Why Charlotte Should Give the Mayor a Raise

As Charlotte grows, it’s time to reconsider what we pay our most prominent leader

The city of Charlotte employs a crew of “solid waste services laborers.” They’re not the guys who sling the garbage from can to truck—that’s automated—but the ones who cart off yard waste and bulky items people leave in front of their houses. A solid waste services laborer makes $23,446 per year.

Greg Lacour on Politics

Not kidding. In the 2013-14 fiscal year, the mayor will earn a salary of $23,052. The city allows for $17,900 in expenses, but total compensation will be no more than $40,952—less than what the average public school teacher makes in a state that ranks 46th in teacher pay.

The salary is low because the Charlotte mayor’s job is a part-time position. Under the city’s council-manager form of government, the city manager serves as the chief executive; the mayor has virtually no official power aside from an ability to veto City Council votes.

The sparse duties and hours worked just fine when guys like John Belk and Eddie Knox occupied the mayor’s office, when Charlotte was an overgrown mill town. But we’re now the nation’s 17th-largest city, and the role of the mayor has grown—even if the official job description hasn’t.

Pat McCrory broke the mold. During 14 years in office, he redefined the mayor’s position as that of the city’s most prominent lobbyist. When Charlotte competed to host the NASCAR Hall of Fame, McCrory was in the thick of the negotiations. When a group of Charlotteans threatened to kill the sales tax that paid for transit projects, McCrory pushed back—and became the Lynx light rail’s most vocal advocate.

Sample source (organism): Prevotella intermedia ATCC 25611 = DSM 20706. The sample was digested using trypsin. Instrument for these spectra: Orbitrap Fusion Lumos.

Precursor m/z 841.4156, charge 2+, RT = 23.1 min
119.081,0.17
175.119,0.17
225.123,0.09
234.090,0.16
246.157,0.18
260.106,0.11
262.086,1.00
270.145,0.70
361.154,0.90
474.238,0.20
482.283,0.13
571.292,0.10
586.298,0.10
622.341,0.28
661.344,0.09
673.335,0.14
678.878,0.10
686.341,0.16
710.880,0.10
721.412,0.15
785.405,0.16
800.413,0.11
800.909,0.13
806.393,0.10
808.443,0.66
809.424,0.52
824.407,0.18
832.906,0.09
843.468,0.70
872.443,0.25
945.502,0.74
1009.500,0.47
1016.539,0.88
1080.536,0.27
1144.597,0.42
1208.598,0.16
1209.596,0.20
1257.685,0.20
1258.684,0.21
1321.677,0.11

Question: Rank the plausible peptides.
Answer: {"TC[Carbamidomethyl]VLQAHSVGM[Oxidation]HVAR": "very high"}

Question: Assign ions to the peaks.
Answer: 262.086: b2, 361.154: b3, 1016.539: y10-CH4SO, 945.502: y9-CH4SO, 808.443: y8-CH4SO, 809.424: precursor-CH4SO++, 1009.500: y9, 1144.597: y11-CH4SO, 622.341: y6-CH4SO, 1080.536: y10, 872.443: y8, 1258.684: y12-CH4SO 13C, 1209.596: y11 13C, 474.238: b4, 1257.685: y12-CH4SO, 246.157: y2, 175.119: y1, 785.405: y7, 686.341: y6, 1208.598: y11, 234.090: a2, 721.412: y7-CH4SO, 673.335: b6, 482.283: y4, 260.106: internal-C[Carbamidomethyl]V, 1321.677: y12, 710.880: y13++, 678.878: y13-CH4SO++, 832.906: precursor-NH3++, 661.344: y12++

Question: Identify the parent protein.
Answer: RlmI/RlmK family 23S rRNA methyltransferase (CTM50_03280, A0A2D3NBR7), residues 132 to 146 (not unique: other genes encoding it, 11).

Especially in his later years as mayor, McCrory was known for catnapping when he had 15 or 20 minutes to spare, just to catch up on his sleep.

Should the city reserve $100,000 per year for a part-time position? Well, no. Nor should we switch to a full-time, strong-mayor position.

The city charter doesn’t compel the mayor to work that hard. In the 2009 mayoral campaign, the first post-McCrory, former City Councilman John Lassiter made it clear that he considered the mayor’s job a part-time commitment. Foxx said he intended to work full-time hours. You know who won.

Should the city reserve $100,000 per year for a part-time position? Well, no. Nor should we switch to a full-time, strong-mayor position. Atlanta Mayor Kasim Reed makes $147,500 a year in that kind of system.

But it might behoove city leaders to imagine the kinds of choices that good, qualified mayoral candidates will be forced to make in the coming years. Will they take a monster financial hit for the privilege of putting “mayor” in front of their names? Surely one of the nation’s most dynamic cities can put a bit more pay toward a less painful choice.  

Categories: Opinion, Politics, The Buzz